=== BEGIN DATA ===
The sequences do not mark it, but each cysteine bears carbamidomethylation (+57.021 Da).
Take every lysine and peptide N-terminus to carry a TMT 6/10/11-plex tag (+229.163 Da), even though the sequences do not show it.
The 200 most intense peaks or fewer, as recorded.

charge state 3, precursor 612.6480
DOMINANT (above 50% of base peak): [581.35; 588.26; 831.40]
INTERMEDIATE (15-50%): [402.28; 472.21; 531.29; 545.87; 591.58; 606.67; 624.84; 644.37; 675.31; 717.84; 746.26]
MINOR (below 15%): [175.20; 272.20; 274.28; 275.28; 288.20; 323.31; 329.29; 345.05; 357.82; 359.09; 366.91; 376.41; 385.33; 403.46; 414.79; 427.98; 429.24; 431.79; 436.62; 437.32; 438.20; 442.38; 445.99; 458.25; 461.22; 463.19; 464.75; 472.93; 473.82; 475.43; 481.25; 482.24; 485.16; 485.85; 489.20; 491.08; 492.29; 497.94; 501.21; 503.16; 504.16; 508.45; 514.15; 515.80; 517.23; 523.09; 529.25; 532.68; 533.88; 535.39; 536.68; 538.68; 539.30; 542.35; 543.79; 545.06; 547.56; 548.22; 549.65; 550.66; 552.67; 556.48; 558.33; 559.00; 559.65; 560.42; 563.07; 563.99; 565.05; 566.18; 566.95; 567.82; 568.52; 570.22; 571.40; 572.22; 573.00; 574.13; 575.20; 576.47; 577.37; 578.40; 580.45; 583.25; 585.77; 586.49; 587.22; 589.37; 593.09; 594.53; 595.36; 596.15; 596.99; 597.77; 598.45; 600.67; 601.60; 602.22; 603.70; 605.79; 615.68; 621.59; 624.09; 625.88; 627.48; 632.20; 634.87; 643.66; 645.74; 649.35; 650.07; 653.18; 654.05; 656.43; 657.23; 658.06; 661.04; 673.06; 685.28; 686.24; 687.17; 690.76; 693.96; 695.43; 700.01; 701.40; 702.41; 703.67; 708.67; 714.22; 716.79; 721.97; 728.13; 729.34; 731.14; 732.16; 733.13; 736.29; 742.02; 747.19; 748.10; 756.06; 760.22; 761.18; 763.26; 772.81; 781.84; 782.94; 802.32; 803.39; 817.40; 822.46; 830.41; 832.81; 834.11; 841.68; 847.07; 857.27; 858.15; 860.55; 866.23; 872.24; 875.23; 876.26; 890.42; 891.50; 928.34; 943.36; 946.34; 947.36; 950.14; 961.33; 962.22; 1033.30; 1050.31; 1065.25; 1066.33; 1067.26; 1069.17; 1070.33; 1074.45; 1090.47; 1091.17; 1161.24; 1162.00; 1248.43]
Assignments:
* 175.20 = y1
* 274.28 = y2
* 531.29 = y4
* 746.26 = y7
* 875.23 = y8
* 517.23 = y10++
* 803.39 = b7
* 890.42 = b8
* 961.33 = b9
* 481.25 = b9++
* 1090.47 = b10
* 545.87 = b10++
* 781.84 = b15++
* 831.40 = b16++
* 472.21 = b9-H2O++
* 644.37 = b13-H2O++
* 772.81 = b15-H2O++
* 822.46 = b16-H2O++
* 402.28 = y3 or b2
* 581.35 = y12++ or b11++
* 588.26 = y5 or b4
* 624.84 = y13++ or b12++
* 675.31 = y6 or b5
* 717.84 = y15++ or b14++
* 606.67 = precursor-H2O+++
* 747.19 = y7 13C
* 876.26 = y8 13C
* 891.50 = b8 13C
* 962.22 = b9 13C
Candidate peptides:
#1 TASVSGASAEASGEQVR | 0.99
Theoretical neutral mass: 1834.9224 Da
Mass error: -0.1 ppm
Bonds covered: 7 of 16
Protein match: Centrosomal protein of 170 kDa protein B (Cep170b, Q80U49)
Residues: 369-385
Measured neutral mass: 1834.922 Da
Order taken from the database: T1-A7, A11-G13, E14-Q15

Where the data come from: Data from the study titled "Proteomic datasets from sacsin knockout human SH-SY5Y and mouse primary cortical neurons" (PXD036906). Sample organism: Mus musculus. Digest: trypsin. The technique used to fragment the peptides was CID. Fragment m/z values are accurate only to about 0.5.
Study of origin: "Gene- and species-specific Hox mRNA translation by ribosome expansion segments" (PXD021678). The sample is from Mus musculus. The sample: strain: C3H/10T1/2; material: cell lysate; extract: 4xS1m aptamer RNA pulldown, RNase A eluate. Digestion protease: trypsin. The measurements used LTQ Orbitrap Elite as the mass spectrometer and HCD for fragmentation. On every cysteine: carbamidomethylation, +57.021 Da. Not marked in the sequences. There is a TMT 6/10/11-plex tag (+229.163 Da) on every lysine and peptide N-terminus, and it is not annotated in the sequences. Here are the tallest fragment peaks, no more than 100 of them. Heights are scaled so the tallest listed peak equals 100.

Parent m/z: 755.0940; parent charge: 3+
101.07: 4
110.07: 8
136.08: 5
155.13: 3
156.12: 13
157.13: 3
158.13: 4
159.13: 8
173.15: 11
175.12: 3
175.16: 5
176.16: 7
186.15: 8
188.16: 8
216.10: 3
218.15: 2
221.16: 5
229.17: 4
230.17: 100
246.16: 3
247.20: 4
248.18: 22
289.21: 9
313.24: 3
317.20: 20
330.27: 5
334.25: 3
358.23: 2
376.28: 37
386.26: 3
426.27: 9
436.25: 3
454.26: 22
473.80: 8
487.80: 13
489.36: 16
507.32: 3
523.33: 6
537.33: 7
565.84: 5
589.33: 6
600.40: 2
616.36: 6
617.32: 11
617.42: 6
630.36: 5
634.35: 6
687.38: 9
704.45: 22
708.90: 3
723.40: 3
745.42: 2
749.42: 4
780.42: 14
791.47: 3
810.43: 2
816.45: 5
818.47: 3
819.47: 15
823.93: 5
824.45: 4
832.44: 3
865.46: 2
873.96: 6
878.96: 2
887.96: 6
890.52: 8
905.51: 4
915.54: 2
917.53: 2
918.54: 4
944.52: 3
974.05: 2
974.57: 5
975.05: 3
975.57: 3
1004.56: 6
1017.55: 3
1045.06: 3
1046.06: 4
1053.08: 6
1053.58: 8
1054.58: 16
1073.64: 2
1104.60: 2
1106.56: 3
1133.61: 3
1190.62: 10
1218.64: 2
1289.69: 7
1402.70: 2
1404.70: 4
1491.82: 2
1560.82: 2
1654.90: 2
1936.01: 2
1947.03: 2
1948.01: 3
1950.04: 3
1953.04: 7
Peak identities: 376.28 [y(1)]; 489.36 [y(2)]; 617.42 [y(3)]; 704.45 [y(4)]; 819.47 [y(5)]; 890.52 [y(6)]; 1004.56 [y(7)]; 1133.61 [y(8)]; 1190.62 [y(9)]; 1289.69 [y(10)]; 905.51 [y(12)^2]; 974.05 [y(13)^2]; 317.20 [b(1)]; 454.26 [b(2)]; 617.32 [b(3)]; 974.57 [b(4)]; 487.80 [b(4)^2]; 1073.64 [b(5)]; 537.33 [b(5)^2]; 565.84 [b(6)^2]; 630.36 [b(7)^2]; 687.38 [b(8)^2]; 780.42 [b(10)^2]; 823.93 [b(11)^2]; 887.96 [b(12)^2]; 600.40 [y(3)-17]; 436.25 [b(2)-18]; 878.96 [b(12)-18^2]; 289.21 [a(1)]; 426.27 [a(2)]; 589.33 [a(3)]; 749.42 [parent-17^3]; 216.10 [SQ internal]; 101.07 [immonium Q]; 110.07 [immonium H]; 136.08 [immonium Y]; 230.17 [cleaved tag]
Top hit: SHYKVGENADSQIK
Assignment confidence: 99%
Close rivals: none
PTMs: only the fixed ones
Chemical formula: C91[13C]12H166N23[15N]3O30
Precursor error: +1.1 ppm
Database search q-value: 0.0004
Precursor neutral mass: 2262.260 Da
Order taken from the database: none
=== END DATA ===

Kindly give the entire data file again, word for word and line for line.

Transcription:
The sequences do not mark it, but each cysteine bears carbamidomethylation (+57.021 Da).
Take every lysine and peptide N-terminus to carry a TMT 6/10/11-plex tag (+229.163 Da), even though the sequences do not show it.
The 200 most intense peaks or fewer, as recorded.

charge state 3, precursor 612.6480
DOMINANT (above 50% of base peak): [581.35; 588.26; 831.40]
INTERMEDIATE (15-50%): [402.28; 472.21; 531.29; 545.87; 591.58; 606.67; 624.84; 644.37; 675.31; 717.84; 746.26]
MINOR (below 15%): [175.20; 272.20; 274.28; 275.28; 288.20; 323.31; 329.29; 345.05; 357.82; 359.09; 366.91; 376.41; 385.33; 403.46; 414.79; 427.98; 429.24; 431.79; 436.62; 437.32; 438.20; 442.38; 445.99; 458.25; 461.22; 463.19; 464.75; 472.93; 473.82; 475.43; 481.25; 482.24; 485.16; 485.85; 489.20; 491.08; 492.29; 497.94; 501.21; 503.16; 504.16; 508.45; 514.15; 515.80; 517.23; 523.09; 529.25; 532.68; 533.88; 535.39; 536.68; 538.68; 539.30; 542.35; 543.79; 545.06; 547.56; 548.22; 549.65; 550.66; 552.67; 556.48; 558.33; 559.00; 559.65; 560.42; 563.07; 563.99; 565.05; 566.18; 566.95; 567.82; 568.52; 570.22; 571.40; 572.22; 573.00; 574.13; 575.20; 576.47; 577.37; 578.40; 580.45; 583.25; 585.77; 586.49; 587.22; 589.37; 593.09; 594.53; 595.36; 596.15; 596.99; 597.77; 598.45; 600.67; 601.60; 602.22; 603.70; 605.79; 615.68; 621.59; 624.09; 625.88; 627.48; 632.20; 634.87; 643.66; 645.74; 649.35; 650.07; 653.18; 654.05; 656.43; 657.23; 658.06; 661.04; 673.06; 685.28; 686.24; 687.17; 690.76; 693.96; 695.43; 700.01; 701.40; 702.41; 703.67; 708.67; 714.22; 716.79; 721.97; 728.13; 729.34; 731.14; 732.16; 733.13; 736.29; 742.02; 747.19; 748.10; 756.06; 760.22; 761.18; 763.26; 772.81; 781.84; 782.94; 802.32; 803.39; 817.40; 822.46; 830.41; 832.81; 834.11; 841.68; 847.07; 857.27; 858.15; 860.55; 866.23; 872.24; 875.23; 876.26; 890.42; 891.50; 928.34; 943.36; 946.34; 947.36; 950.14; 961.33; 962.22; 1033.30; 1050.31; 1065.25; 1066.33; 1067.26; 1069.17; 1070.33; 1074.45; 1090.47; 1091.17; 1161.24; 1162.00; 1248.43]
Assignments:
* 175.20 = y1
* 274.28 = y2
* 531.29 = y4
* 746.26 = y7
* 875.23 = y8
* 517.23 = y10++
* 803.39 = b7
* 890.42 = b8
* 961.33 = b9
* 481.25 = b9++
* 1090.47 = b10
* 545.87 = b10++
* 781.84 = b15++
* 831.40 = b16++
* 472.21 = b9-H2O++
* 644.37 = b13-H2O++
* 772.81 = b15-H2O++
* 822.46 = b16-H2O++
* 402.28 = y3 or b2
* 581.35 = y12++ or b11++
* 588.26 = y5 or b4
* 624.84 = y13++ or b12++
* 675.31 = y6 or b5
* 717.84 = y15++ or b14++
* 606.67 = precursor-H2O+++
* 747.19 = y7 13C
* 876.26 = y8 13C
* 891.50 = b8 13C
* 962.22 = b9 13C
Candidate peptides:
#1 TASVSGASAEASGEQVR | 0.99
Theoretical neutral mass: 1834.9224 Da
Mass error: -0.1 ppm
Bonds covered: 7 of 16
Protein match: Centrosomal protein of 170 kDa protein B (Cep170b, Q80U49)
Residues: 369-385
Measured neutral mass: 1834.922 Da
Order taken from the database: T1-A7, A11-G13, E14-Q15

Where the data come from: Data from the study titled "Proteomic datasets from sacsin knockout human SH-SY5Y and mouse primary cortical neurons" (PXD036906). Sample organism: Mus musculus. Digest: trypsin. The technique used to fragment the peptides was CID. Fragment m/z values are accurate only to about 0.5.
Study of origin: "Gene- and species-specific Hox mRNA translation by ribosome expansion segments" (PXD021678). The sample is from Mus musculus. The sample: strain: C3H/10T1/2; material: cell lysate; extract: 4xS1m aptamer RNA pulldown, RNase A eluate. Digestion protease: trypsin. The measurements used LTQ Orbitrap Elite as the mass spectrometer and HCD for fragmentation. On every cysteine: carbamidomethylation, +57.021 Da. Not marked in the sequences. There is a TMT 6/10/11-plex tag (+229.163 Da) on every lysine and peptide N-terminus, and it is not annotated in the sequences. Here are the tallest fragment peaks, no more than 100 of them. Heights are scaled so the tallest listed peak equals 100.

Parent m/z: 755.0940; parent charge: 3+
101.07: 4
110.07: 8
136.08: 5
155.13: 3
156.12: 13
157.13: 3
158.13: 4
159.13: 8
173.15: 11
175.12: 3
175.16: 5
176.16: 7
186.15: 8
188.16: 8
216.10: 3
218.15: 2
221.16: 5
229.17: 4
230.17: 100
246.16: 3
247.20: 4
248.18: 22
289.21: 9
313.24: 3
317.20: 20
330.27: 5
334.25: 3
358.23: 2
376.28: 37
386.26: 3
426.27: 9
436.25: 3
454.26: 22
473.80: 8
487.80: 13
489.36: 16
507.32: 3
523.33: 6
537.33: 7
565.84: 5
589.33: 6
600.40: 2
616.36: 6
617.32: 11
617.42: 6
630.36: 5
634.35: 6
687.38: 9
704.45: 22
708.90: 3
723.40: 3
745.42: 2
749.42: 4
780.42: 14
791.47: 3
810.43: 2
816.45: 5
818.47: 3
819.47: 15
823.93: 5
824.45: 4
832.44: 3
865.46: 2
873.96: 6
878.96: 2
887.96: 6
890.52: 8
905.51: 4
915.54: 2
917.53: 2
918.54: 4
944.52: 3
974.05: 2
974.57: 5
975.05: 3
975.57: 3
1004.56: 6
1017.55: 3
1045.06: 3
1046.06: 4
1053.08: 6
1053.58: 8
1054.58: 16
1073.64: 2
1104.60: 2
1106.56: 3
1133.61: 3
1190.62: 10
1218.64: 2
1289.69: 7
1402.70: 2
1404.70: 4
1491.82: 2
1560.82: 2
1654.90: 2
1936.01: 2
1947.03: 2
1948.01: 3
1950.04: 3
1953.04: 7
Peak identities: 376.28 [y(1)]; 489.36 [y(2)]; 617.42 [y(3)]; 704.45 [y(4)]; 819.47 [y(5)]; 890.52 [y(6)]; 1004.56 [y(7)]; 1133.61 [y(8)]; 1190.62 [y(9)]; 1289.69 [y(10)]; 905.51 [y(12)^2]; 974.05 [y(13)^2]; 317.20 [b(1)]; 454.26 [b(2)]; 617.32 [b(3)]; 974.57 [b(4)]; 487.80 [b(4)^2]; 1073.64 [b(5)]; 537.33 [b(5)^2]; 565.84 [b(6)^2]; 630.36 [b(7)^2]; 687.38 [b(8)^2]; 780.42 [b(10)^2]; 823.93 [b(11)^2]; 887.96 [b(12)^2]; 600.40 [y(3)-17]; 436.25 [b(2)-18]; 878.96 [b(12)-18^2]; 289.21 [a(1)]; 426.27 [a(2)]; 589.33 [a(3)]; 749.42 [parent-17^3]; 216.10 [SQ internal]; 101.07 [immonium Q]; 110.07 [immonium H]; 136.08 [immonium Y]; 230.17 [cleaved tag]
Top hit: SHYKVGENADSQIK
Assignment confidence: 99%
Close rivals: none
PTMs: only the fixed ones
Chemical formula: C91[13C]12H166N23[15N]3O30
Precursor error: +1.1 ppm
Database search q-value: 0.0004
Precursor neutral mass: 2262.260 Da
Order taken from the database: none